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Bob Farren steps down as head of Loudoun Hounds, VIP Entertainment

The proposed site of Edelman Financial Field in Ashburn, as of mid-September, still looks pretty much like this. No games scheduled for 2014. (Tom Jackman/The Washington Post)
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The driving force behind bringing minor league baseball to Loudoun County, Bob Farren, is out as head of VIP Sports & Entertainment, the group backing the proposed Loudoun Hounds baseball team and the Virginia Cavalry FC soccer team announced Wednesday.

It seems like another blow to the faltering momentum that Farren and VIP once had to build a new, 5,500-seat stadium at One Loudoun in Ashburn that would house both the Hounds and the Cavalry. The Hounds had been dealing with the Atlantic League, an established independent league with a mix of ex-major leaguers and veteran minor leaguers, in hopes of landing a franchise by next season. Farren succeeded early this year in getting Loudoun County to permit him to move the stadium site from the still-not-happening Kincora development on Route 28 over to the rapidly happening One Loudoun on Loudoun County Parkway. (One Loudoun now has a Fresh Market grocery and a Bar Louie restaurant to go with its Alamo Cinema Drafthouse, and real estate sales there seem healthy.)

But when the stadium fell behind schedule, the Atlantic League moved on, at least for 2014 and released its team schedules without the Hounds. The Hounds held their first “Fan Fest” in 2011 and had hoped to begin play in 2012, and then 2013. On Wednesday, VIP issued a statement saying that Farren had voluntarily stepped down as chairman and chief executive.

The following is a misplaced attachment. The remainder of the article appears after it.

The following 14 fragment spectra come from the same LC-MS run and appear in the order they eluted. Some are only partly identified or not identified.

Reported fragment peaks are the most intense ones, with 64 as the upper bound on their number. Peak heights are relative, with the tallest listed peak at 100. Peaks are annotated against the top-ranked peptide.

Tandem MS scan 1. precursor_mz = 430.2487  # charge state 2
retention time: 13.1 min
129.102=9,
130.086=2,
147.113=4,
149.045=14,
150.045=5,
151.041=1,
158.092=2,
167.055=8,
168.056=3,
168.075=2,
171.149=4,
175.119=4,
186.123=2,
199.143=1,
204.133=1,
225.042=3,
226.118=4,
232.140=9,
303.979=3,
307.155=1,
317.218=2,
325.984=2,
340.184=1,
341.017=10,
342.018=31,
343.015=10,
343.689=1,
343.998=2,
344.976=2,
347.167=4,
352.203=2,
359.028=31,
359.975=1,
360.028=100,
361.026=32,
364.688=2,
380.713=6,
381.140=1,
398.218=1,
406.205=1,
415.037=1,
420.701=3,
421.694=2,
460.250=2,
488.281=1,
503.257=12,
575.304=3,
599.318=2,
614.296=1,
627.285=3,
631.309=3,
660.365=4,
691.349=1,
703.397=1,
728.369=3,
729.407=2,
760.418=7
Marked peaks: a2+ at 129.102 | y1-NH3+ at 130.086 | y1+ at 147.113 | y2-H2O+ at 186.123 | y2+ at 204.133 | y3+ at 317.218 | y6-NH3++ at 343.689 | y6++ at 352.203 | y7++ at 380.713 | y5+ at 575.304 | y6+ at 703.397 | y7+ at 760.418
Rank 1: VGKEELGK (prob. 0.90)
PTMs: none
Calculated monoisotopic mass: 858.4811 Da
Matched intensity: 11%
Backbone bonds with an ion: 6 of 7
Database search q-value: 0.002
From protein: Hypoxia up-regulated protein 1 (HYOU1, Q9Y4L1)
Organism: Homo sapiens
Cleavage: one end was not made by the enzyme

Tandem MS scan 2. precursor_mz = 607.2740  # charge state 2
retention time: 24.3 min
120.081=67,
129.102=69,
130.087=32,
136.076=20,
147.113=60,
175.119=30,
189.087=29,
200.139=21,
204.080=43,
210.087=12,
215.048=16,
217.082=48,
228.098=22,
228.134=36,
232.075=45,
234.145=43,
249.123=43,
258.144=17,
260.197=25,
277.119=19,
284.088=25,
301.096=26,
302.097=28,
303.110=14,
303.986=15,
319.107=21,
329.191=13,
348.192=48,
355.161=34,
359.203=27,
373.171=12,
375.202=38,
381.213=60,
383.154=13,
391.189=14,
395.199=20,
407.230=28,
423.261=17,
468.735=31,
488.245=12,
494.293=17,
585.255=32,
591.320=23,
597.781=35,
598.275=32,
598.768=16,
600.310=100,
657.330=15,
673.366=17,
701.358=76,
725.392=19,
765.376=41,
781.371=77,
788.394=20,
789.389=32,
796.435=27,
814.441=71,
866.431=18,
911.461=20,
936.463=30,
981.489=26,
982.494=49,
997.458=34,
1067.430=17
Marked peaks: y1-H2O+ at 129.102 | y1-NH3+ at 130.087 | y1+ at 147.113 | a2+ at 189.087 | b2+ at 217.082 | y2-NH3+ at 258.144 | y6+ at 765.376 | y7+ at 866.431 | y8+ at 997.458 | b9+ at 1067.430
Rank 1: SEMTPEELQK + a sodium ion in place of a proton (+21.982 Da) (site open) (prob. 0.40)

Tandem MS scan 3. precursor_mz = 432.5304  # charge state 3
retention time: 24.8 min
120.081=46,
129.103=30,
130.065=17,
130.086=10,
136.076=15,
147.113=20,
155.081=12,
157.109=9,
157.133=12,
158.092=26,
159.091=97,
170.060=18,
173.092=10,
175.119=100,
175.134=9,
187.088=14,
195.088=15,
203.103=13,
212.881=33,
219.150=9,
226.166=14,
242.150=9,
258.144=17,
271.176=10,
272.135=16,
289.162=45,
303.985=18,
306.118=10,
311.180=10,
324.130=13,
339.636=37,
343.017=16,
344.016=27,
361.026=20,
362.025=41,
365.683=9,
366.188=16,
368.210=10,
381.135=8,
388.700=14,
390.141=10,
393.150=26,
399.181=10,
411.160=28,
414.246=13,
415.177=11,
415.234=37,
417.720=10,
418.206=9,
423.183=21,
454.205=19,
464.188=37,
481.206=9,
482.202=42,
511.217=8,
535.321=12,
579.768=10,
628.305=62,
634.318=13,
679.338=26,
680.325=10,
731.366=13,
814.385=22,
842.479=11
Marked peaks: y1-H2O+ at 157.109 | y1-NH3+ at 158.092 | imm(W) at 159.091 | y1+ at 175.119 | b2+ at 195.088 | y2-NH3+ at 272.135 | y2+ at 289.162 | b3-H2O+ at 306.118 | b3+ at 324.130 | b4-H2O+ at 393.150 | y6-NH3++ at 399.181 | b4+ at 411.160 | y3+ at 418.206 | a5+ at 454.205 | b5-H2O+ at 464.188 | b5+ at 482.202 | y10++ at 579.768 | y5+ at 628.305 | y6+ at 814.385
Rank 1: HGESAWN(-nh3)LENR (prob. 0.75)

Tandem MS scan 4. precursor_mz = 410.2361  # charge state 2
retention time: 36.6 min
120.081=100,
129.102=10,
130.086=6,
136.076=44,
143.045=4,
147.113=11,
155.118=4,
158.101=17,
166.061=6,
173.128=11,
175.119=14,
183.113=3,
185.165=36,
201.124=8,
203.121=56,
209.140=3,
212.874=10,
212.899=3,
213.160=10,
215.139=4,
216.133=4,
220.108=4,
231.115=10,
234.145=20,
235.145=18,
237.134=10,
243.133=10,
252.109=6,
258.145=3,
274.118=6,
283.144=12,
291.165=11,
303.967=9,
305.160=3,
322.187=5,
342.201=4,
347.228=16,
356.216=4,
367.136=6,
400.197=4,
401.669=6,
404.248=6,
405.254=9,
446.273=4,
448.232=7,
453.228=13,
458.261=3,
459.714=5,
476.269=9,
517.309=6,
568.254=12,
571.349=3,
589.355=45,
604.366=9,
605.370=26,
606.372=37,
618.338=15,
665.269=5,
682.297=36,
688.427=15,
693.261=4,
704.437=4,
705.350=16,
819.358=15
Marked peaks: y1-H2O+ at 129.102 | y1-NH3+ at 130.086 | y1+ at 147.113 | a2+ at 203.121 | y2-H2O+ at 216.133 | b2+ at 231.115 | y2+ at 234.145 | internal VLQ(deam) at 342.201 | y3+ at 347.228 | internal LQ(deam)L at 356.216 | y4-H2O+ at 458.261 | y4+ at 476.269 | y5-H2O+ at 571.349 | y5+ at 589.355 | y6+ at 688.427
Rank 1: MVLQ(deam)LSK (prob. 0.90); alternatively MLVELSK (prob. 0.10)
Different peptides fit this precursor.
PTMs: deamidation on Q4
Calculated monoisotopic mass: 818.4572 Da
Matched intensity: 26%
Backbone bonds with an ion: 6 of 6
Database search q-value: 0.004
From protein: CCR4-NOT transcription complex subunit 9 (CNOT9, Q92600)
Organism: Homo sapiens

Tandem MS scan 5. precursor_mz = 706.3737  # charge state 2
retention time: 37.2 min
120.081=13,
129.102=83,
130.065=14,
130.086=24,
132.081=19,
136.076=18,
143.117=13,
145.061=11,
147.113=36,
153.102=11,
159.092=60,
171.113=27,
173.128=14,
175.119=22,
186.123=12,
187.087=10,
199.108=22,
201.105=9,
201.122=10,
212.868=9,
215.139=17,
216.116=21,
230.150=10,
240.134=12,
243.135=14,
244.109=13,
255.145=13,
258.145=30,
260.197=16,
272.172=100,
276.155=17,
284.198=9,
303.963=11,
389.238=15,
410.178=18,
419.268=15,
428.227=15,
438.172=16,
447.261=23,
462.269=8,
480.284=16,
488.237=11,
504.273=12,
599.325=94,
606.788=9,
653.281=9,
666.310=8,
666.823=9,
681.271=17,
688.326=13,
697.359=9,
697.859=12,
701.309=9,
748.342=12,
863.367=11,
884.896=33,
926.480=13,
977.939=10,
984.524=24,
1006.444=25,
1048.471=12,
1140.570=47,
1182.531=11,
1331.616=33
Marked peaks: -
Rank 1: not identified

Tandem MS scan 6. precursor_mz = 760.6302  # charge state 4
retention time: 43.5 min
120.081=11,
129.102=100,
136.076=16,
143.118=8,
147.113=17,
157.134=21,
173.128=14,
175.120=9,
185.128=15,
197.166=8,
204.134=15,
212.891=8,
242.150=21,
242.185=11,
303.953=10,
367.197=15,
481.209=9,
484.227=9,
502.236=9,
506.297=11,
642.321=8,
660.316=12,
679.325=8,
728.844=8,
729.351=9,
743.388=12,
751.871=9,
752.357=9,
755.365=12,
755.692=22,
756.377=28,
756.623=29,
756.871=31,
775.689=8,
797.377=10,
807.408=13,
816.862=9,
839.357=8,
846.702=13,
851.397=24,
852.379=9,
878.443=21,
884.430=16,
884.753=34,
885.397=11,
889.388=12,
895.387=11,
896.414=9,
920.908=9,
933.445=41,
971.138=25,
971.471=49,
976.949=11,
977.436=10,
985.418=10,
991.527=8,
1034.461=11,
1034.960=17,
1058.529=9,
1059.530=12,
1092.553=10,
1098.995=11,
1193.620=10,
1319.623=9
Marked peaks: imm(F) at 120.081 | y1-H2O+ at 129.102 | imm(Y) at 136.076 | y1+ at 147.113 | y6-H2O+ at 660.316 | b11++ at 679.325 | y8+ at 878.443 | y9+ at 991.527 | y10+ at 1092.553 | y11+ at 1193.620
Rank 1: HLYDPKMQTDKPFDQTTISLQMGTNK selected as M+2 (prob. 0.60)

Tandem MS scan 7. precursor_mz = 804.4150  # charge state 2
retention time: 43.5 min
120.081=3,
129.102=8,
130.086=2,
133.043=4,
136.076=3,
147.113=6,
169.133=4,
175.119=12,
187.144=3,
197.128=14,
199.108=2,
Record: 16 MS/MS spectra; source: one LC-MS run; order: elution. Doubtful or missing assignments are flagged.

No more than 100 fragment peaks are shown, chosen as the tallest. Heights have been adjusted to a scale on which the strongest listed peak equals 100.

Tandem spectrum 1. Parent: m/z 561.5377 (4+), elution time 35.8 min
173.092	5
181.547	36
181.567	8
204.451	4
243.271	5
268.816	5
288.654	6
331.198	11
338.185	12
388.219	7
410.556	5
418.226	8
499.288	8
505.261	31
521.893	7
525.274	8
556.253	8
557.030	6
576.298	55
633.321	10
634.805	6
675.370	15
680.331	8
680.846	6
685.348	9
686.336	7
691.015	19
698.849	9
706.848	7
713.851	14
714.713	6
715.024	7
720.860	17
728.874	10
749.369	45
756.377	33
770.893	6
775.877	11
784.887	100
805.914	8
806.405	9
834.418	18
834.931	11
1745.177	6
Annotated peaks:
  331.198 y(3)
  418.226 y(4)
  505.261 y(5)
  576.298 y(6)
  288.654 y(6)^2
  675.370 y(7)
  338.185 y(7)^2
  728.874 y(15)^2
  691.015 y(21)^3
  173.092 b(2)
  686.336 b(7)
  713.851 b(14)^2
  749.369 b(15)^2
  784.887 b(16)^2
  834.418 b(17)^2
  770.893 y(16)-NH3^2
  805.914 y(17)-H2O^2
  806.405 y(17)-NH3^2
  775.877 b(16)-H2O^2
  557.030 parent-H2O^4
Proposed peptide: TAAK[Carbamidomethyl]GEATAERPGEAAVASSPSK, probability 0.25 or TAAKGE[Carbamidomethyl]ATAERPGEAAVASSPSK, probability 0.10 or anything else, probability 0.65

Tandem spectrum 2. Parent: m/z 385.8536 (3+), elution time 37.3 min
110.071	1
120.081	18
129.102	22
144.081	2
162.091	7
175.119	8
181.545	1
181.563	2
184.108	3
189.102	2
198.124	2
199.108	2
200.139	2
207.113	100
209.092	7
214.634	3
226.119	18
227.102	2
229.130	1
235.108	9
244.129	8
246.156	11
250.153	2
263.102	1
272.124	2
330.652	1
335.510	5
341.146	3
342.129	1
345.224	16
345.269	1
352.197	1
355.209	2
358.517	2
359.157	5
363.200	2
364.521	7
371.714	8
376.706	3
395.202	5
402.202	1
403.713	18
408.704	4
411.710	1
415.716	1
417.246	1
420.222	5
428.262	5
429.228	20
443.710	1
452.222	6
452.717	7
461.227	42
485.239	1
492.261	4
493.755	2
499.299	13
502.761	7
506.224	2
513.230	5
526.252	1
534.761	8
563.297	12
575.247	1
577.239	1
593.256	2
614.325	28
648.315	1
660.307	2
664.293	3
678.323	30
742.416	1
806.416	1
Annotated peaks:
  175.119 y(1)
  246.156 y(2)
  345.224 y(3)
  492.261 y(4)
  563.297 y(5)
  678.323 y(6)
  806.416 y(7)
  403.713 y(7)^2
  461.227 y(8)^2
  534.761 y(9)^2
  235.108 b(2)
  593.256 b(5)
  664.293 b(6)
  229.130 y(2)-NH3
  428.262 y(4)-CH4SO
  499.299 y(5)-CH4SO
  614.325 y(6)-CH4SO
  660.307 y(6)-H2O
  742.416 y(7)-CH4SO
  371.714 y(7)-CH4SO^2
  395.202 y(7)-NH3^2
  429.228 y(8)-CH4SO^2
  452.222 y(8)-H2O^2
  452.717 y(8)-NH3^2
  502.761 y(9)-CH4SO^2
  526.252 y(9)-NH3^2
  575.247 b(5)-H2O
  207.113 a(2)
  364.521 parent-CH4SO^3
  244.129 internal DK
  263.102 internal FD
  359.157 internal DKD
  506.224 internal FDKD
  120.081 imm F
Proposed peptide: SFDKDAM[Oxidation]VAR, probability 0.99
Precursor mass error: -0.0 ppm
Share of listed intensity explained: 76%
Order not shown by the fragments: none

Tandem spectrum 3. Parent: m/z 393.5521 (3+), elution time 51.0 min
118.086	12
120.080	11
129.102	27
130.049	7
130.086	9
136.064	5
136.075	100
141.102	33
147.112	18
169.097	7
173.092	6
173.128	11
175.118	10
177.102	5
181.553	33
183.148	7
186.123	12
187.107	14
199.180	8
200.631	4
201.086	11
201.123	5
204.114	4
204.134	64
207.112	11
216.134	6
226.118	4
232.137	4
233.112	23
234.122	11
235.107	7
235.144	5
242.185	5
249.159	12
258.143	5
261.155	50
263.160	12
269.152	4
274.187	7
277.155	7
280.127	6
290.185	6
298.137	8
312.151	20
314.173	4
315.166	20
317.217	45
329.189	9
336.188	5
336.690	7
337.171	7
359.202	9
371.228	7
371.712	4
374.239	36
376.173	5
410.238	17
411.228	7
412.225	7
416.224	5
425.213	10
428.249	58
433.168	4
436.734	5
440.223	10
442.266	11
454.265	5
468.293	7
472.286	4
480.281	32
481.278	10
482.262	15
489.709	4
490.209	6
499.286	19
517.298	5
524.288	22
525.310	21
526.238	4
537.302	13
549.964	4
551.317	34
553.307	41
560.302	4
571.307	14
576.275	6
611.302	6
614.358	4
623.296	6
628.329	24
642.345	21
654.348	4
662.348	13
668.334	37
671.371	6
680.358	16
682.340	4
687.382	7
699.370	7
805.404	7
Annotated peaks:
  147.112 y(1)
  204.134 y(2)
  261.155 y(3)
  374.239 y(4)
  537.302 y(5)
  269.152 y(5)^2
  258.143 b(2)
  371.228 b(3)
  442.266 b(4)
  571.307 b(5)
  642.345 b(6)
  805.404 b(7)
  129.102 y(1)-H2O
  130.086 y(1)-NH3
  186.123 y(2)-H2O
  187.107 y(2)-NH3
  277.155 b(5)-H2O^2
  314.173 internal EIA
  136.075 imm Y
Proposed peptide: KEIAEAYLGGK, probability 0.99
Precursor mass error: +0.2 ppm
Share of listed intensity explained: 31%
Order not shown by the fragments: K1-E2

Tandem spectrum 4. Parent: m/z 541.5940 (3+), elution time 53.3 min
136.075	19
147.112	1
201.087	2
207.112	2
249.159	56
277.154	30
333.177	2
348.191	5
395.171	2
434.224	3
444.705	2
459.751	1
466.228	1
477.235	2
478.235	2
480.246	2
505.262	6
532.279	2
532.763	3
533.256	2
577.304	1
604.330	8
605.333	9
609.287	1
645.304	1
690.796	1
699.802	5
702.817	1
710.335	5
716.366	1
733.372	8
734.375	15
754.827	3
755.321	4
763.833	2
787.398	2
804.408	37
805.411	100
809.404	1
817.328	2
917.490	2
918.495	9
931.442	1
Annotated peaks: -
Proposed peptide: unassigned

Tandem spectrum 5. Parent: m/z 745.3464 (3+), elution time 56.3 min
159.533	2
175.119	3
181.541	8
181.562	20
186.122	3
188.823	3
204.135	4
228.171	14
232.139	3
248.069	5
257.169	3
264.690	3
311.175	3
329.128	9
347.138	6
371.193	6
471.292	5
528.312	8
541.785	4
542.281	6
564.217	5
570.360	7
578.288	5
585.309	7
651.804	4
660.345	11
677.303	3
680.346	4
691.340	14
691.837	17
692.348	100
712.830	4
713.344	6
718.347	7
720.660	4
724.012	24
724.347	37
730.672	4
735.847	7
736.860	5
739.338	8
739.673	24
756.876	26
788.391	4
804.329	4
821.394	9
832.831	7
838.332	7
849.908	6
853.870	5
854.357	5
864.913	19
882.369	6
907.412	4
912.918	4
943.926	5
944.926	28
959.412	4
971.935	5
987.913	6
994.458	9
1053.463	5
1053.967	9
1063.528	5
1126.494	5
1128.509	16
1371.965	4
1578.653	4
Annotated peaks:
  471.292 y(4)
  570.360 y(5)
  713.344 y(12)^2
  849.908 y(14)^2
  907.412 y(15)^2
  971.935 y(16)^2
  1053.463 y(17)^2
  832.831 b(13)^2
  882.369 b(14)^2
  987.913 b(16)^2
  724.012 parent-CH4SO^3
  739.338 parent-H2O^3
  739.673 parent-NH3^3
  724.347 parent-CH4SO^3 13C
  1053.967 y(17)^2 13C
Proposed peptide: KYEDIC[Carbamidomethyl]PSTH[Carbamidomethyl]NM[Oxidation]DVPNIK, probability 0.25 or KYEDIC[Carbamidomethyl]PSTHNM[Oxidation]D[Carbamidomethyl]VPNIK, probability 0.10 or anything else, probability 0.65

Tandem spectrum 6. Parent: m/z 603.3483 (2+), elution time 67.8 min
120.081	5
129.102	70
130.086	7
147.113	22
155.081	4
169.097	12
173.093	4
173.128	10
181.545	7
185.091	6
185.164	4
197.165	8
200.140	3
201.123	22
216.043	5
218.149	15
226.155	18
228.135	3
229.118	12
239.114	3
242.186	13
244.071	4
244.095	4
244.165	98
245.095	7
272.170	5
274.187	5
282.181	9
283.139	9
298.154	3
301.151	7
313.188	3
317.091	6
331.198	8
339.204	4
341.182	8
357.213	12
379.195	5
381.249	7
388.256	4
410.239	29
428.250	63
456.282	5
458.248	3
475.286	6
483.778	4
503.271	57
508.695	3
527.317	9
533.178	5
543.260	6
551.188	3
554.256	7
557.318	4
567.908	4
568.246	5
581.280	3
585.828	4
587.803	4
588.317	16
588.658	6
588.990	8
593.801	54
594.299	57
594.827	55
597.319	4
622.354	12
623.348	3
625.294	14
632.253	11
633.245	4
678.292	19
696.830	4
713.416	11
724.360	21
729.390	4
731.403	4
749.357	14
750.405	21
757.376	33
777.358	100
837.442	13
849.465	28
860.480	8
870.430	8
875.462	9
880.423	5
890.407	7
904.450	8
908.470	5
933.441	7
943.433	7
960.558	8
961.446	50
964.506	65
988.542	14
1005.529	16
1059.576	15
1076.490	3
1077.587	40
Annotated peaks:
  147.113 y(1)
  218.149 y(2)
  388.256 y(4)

“Bob asked the Board of Managers to take an active role in bringing Edelman Financial Field [the new stadium] to fruition and additional functions,” the statement said. “Bob will remain a Board Member, investor and will now hold the title of ‘Founder.'”

VIP, which stands for Virginia Investment Partnership, announced that Mark Stavish, a former executive vice president at America Online and founder of Evergreen Partners business consulting firm in Leesburg, would take over as chairman and CEO.

David D’Onofrio, the spokesman for VIP and the Hounds, said Farren was not forced out  but that “this was the direction the board of managers [of VIP] wanted to take.” He declined to elaborate, saying only, “It just seemed like the right timing for all involved.”

D’Onofrio did not have any updates on the construction of Edelman Financial Field or the status of the Cavalry, who had hoped to play in 2014 even without a stadium. He said that in terms of building the stadium, VIP remained “fully committed to get us in that direction.” As of my last drive-by on Sunday, there appears to be site work going on there but nothing yet resembling the foundation of a stadium.

On the team’s Facebook page, one fan commented on the announcement: “GET ON WITH IT for goodness sake I want a baseball team in place before I’m too old to attend… and I’m already 73!”